This opinion will be unpublished and

may not be cited except as provided by

Minn. Stat. § 480A.08, subd. 3 (1996).




In the Matter of the Welfare of:

L.L.L., Child

Filed August 12, 1997


Schultz, Judge


Watonwan County District Court

File No.J19650019

Hubert H. Humphrey III, Attorney General, 1400 NCL Tower, 445 Minnesota Street, St. Paul, Minnesota 55101 (for respondent)

Daniel A. Birkholz, Watonwan County Attorney, Todd L. Kosovich, Assistant County Attorney, 101 South Seventh Street, P.O. Box 461, St. James, MN 56081 (for respondent)

John M. Stuart, State Public Defender, Charlann Winking, Assistant State Public Defender, 2829 University Avenue S.E., Suite 600, Minneapolis, MN 55414 (for appellant)

Considered and decided by Toussaint, Presiding Judge, Huspeni, Judge and Schultz, Judge.



The district court adjudicated L.L.L. delinquent for violating Minn. Stat. § 609.343, subd. 1(a) (1996). L.L.L. challenges the adjudication, asserting that the evidence was insufficient to prove that he committed the charged offense. L.L.L. also seeks appellate review of documents excluded from evidence following an in camera review by the district court. We affirm.


Appellant L.L.L. was adjudicated delinquent after the district court found that he committed criminal sexual conduct in the second degree in violation of Minn. Stat. § 609.343, subd. 1(a) (1996). The conduct giving rise to the state's charge involved twelve-year-old L.L.L.'s sexual contact with his four-year-old cousin, J.L.

Prior to the adjudication hearing, L.L.L.'s counsel requested an in camera review of various county records to determine if the records contained relevant evidence. The district court reviewed the files and excluded them, ruling that they had no evidentiary value. Appellant asks this court to review the files to determine if they contain relevant or exculpatory evidence. The state has not opposed this request and the files were forwarded as part of the record on appeal.


In a delinquency adjudication, as in a criminal case, the due process clause of the Fourteenth Amendment to the United States Constitution requires the state to prove beyond a reasonable doubt every fact necessary to constitute the charged crime. In re Winship, 397 U.S. 358, 364, 90 S. Ct. 1068, 1073 (1970). On appeal from a determination that the elements have been proved, we are limited to ascertaining whether, given the facts and legitimate inferences, a factfinder could reasonably make that determination. State v. Merrill, 274 N.W.2d 99, 111 (Minn. 1978). We must view the record in the light most favorable to the determination and assume that the factfinder believed testimony supporting the determination and disbelieved any contrary evidence. State v. Braylock, 501 N.W.2d 625, 628 (Minn. 1993).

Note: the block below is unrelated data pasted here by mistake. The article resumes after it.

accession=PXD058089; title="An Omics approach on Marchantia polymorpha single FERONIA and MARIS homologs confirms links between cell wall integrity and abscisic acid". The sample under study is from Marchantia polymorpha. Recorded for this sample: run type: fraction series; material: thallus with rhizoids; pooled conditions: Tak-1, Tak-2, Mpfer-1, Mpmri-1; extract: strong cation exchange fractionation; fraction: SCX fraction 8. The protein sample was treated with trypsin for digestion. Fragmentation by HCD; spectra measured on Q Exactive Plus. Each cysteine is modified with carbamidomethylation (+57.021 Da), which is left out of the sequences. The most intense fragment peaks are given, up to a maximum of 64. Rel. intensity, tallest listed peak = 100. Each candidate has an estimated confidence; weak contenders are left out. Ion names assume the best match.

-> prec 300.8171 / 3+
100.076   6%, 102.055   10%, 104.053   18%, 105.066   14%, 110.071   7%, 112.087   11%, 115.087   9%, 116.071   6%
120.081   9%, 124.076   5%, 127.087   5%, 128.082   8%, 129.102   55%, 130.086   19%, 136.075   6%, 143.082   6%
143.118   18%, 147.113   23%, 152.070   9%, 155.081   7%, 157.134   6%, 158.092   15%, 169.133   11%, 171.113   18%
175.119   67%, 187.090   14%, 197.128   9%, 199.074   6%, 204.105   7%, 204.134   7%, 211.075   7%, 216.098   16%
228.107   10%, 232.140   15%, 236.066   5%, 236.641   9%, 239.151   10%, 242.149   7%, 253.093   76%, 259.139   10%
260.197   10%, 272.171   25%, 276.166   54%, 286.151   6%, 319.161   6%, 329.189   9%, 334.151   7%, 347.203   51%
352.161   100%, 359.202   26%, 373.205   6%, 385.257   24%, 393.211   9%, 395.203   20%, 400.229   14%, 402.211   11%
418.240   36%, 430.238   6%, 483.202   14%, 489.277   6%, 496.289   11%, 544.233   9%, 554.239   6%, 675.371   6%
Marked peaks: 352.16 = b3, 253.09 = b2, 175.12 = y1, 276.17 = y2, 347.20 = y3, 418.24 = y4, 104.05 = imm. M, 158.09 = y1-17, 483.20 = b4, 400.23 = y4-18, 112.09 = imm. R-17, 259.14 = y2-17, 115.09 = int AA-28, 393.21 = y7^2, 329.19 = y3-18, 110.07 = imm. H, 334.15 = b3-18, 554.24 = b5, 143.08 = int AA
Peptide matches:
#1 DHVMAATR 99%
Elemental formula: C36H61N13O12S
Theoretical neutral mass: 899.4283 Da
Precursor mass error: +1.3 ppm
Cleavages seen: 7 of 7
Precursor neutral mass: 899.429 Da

L.L.L. argues that the evidence adduced at trial was insufficient to support his adjudication of deliquency because J.L.'s testimony regarding the incident was not credible, there was no physical evidence that the assault occurred, and corroborative evidence should have been introduced.

J.L. was four years old at the time of the incident and five years old at the time of the hearing. The district court permitted her to testify after conducting a competency hearing. The state also presented testimony from Kim Martinez, a nurse practitioner qualified as an expert witness in child sexual abuse. Martinez had conducted a physical exam on J.L. and had interviewed her shortly after the alleged sexual contact between L.L.L. and J.L. Martinez testified regarding the lack of physical evidence, which she noted is absent in most cases of child sexual abuse. The videotaped interview between Martinez and J.L. was played at trial and received into evidence.